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Thank you for getting back to me on this, is a Z690 board a good option right now (I'm looking at early March for my purchase) or should I go back to 11th gen and a Z590 board?
I need a running, stable system as this will be my 'work horse', I don't really look forward to continuous fine-tuning for a long time to get it running stable.
 

citay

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Like i touched on in the other thread, the Z690 DDR4 + 12th gen is far superior. The CPUs made such a big leap forward that a lower model can beat a bigger 11th gen model convincingly sometimes. Once the next BIOS version is available, the worst problems should be left behind as well. You might want to wait until they release that next stable BIOS before your purchase. As with any cutting-edge technology, there can be some problems initially. But at the core (literally), there is not a single doubt that 12th gen Alder Lake is the best thing Intel have come up since 2015, when they first unveiled the 6th gen Skylake CPU generation. Getting an 11th gen system now is a bit hard to justify, unless the price is right of course. BTW i have an 11th gen system myself, but i got it Q1/2021.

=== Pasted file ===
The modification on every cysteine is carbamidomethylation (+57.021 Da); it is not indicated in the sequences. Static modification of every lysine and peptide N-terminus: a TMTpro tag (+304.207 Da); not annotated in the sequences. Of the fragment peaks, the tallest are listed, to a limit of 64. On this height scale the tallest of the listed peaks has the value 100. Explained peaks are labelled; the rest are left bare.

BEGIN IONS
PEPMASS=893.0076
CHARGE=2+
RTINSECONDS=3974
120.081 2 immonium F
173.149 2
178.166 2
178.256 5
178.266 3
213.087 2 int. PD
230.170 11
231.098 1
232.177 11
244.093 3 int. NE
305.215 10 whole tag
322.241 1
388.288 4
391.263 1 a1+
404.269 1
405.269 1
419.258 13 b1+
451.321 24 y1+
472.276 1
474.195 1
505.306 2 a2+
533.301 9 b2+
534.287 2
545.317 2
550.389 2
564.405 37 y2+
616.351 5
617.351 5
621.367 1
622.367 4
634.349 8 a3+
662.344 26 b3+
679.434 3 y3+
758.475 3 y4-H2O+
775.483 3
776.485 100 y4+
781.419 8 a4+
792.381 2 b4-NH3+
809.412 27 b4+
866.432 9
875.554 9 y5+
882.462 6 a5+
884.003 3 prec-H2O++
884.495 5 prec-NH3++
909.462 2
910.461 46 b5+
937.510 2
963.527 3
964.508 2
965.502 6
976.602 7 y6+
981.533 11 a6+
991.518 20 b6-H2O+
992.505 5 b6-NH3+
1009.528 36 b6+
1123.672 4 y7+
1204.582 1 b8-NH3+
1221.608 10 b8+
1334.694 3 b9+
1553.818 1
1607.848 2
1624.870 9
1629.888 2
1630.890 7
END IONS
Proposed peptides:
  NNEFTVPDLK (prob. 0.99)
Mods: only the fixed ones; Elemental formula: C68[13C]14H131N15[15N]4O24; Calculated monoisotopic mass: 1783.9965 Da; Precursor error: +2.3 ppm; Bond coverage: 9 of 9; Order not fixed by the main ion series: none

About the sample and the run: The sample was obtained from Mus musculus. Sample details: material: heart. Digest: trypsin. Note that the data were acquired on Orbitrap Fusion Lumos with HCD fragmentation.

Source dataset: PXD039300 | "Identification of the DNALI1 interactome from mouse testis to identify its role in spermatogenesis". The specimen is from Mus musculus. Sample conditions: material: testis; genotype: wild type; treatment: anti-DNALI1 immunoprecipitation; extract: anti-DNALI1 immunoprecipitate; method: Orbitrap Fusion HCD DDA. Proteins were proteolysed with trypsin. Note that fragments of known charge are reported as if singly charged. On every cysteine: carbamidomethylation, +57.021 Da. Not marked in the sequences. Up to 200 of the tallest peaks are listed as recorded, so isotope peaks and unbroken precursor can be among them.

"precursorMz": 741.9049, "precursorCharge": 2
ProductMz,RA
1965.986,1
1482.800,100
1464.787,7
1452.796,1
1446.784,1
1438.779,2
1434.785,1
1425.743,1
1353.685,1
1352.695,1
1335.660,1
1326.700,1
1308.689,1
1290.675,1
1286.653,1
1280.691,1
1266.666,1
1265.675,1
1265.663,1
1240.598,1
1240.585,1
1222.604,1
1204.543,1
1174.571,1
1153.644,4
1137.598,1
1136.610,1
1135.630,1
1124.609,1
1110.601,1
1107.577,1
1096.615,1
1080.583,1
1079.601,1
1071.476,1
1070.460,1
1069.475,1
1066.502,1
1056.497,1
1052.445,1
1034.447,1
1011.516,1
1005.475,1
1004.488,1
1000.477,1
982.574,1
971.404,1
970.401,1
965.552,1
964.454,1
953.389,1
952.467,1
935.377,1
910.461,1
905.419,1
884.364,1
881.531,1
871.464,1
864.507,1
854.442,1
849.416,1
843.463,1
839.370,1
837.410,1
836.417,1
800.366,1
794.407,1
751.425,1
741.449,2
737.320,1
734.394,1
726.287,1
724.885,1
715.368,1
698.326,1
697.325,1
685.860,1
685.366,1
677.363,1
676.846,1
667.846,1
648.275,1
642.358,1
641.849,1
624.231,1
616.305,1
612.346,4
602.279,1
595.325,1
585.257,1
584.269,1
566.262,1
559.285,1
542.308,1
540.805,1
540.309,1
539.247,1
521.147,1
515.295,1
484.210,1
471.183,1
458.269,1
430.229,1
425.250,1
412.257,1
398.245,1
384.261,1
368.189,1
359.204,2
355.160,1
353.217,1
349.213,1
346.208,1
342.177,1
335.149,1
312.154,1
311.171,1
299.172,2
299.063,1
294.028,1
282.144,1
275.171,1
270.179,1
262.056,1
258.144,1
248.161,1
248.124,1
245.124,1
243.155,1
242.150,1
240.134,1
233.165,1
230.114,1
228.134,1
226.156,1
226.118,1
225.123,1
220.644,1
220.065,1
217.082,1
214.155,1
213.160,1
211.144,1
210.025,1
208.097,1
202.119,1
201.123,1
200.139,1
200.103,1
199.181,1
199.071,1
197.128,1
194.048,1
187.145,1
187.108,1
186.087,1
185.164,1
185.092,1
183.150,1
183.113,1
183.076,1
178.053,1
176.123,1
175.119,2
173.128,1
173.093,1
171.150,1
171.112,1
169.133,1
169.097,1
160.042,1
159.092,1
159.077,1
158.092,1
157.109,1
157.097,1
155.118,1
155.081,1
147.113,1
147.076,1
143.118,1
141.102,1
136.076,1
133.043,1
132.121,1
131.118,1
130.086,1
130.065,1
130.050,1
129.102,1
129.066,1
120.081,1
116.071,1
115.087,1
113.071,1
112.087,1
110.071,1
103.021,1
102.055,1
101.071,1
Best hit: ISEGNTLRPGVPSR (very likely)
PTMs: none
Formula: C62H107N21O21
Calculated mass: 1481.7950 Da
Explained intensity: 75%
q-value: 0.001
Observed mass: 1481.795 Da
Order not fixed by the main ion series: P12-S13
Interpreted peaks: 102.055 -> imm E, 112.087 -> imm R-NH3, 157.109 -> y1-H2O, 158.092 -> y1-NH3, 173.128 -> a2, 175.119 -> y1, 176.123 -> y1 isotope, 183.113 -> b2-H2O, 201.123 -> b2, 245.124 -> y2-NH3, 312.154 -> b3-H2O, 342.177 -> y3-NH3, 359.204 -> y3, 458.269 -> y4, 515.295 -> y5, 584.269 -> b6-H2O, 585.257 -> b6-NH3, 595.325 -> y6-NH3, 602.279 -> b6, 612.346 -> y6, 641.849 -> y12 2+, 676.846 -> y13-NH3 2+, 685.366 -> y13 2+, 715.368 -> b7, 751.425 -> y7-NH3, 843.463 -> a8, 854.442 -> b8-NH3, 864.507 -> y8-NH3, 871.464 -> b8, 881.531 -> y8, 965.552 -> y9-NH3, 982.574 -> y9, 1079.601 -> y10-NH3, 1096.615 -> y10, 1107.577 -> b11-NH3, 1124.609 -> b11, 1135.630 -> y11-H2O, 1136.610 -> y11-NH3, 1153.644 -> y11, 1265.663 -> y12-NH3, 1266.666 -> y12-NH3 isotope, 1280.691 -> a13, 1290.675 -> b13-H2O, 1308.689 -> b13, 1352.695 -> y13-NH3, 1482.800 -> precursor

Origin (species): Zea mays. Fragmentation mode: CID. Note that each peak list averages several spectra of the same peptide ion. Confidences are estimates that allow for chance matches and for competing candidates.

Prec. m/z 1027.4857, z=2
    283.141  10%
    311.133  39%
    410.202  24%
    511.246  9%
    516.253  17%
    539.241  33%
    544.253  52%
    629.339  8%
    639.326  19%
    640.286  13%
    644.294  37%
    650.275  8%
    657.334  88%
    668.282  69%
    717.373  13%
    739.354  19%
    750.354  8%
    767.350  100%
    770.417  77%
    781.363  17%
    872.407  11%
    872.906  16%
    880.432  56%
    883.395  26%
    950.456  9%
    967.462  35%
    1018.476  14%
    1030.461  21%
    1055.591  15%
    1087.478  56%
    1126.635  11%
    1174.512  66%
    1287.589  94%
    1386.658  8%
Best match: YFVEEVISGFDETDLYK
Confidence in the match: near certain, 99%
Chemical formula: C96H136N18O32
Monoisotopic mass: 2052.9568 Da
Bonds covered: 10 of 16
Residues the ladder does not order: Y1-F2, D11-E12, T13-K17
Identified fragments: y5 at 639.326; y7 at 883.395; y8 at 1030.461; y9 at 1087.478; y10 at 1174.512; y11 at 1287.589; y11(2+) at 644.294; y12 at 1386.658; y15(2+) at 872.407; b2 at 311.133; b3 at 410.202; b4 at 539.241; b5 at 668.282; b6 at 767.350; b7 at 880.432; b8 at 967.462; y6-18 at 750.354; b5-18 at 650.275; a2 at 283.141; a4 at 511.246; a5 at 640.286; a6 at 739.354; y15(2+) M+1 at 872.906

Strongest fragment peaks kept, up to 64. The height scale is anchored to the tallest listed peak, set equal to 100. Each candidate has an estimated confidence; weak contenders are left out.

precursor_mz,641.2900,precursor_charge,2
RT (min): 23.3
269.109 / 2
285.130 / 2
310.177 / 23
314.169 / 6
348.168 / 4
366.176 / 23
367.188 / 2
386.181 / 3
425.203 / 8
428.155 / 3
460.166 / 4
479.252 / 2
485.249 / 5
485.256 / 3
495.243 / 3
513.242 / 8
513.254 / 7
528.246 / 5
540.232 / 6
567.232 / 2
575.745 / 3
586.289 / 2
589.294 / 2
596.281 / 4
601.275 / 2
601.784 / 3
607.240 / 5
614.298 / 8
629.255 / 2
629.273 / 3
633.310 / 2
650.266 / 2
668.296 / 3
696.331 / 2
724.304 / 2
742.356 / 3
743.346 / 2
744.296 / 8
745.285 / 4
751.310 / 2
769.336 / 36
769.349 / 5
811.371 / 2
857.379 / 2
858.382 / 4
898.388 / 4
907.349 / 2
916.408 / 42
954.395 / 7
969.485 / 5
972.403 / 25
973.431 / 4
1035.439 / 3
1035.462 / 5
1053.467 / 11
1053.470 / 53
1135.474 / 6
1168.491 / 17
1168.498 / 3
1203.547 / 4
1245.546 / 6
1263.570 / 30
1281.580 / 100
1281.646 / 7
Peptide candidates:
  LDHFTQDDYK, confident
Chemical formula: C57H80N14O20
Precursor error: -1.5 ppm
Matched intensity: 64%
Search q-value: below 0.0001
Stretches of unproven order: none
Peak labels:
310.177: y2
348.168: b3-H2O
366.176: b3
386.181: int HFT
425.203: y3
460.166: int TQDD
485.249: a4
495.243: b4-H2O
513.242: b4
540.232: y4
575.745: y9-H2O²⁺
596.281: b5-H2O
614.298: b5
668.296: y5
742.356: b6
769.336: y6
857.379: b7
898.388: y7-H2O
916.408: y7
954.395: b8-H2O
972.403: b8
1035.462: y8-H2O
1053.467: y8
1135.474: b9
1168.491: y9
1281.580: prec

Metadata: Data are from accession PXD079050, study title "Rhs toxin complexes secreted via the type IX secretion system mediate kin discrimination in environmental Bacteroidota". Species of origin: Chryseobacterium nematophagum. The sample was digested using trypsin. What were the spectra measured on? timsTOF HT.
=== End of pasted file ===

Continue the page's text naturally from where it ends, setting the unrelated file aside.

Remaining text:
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username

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So you really have to look at the nanoseconds of the resulting absolute latencies to compare it fairly.